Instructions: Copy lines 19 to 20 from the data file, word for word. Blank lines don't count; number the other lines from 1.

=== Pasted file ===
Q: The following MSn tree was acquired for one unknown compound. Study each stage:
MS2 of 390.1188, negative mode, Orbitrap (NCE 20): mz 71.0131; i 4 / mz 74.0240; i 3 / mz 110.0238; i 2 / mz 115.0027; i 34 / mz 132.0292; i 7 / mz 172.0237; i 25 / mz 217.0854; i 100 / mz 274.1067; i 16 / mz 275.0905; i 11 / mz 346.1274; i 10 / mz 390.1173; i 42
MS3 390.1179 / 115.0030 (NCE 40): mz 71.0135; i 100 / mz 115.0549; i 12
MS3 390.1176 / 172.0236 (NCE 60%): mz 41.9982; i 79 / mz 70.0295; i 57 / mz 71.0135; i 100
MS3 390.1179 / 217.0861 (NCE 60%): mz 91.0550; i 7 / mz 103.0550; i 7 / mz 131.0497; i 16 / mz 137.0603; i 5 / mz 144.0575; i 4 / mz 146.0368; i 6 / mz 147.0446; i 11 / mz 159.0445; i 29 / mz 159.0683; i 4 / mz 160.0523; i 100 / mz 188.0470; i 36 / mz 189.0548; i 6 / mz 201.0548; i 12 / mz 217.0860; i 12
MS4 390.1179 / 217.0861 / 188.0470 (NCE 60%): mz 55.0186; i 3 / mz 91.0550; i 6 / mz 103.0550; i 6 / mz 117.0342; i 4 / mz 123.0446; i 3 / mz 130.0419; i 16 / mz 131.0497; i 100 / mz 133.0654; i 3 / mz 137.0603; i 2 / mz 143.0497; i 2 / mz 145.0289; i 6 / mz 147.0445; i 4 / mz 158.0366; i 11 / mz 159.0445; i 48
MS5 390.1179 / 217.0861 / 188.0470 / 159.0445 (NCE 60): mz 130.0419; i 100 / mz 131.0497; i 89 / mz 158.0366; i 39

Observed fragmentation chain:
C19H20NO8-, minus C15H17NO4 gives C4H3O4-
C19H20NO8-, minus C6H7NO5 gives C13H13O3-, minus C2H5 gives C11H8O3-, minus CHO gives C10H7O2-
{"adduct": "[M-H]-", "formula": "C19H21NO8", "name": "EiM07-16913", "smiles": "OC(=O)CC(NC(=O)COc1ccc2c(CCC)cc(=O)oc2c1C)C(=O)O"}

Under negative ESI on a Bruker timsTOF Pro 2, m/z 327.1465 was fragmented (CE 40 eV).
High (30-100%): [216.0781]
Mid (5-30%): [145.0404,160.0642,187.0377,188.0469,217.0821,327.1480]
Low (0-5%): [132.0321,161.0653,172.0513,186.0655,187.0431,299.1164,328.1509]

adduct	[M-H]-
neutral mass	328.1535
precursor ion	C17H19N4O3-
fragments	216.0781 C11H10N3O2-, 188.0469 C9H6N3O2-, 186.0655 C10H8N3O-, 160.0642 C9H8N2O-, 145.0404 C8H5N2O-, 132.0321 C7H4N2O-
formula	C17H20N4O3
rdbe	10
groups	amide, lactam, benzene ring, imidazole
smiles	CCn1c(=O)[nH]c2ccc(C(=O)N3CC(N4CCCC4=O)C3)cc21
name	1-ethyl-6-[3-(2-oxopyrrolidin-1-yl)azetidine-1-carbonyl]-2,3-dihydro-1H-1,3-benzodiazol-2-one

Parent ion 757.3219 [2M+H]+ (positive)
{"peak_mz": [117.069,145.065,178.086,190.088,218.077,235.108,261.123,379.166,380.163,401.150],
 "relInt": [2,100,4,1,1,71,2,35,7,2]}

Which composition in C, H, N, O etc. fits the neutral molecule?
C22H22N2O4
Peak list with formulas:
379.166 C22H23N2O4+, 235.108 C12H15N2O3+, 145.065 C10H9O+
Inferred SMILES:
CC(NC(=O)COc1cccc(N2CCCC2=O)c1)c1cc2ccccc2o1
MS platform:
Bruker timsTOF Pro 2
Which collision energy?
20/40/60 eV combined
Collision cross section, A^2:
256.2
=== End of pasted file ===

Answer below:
fragments	216.0781 C11H10N3O2-, 188.0469 C9H6N3O2-, 186.0655 C10H8N3O-, 160.0642 C9H8N2O-, 145.0404 C8H5N2O-, 132.0321 C7H4N2O-
formula	C17H20N4O3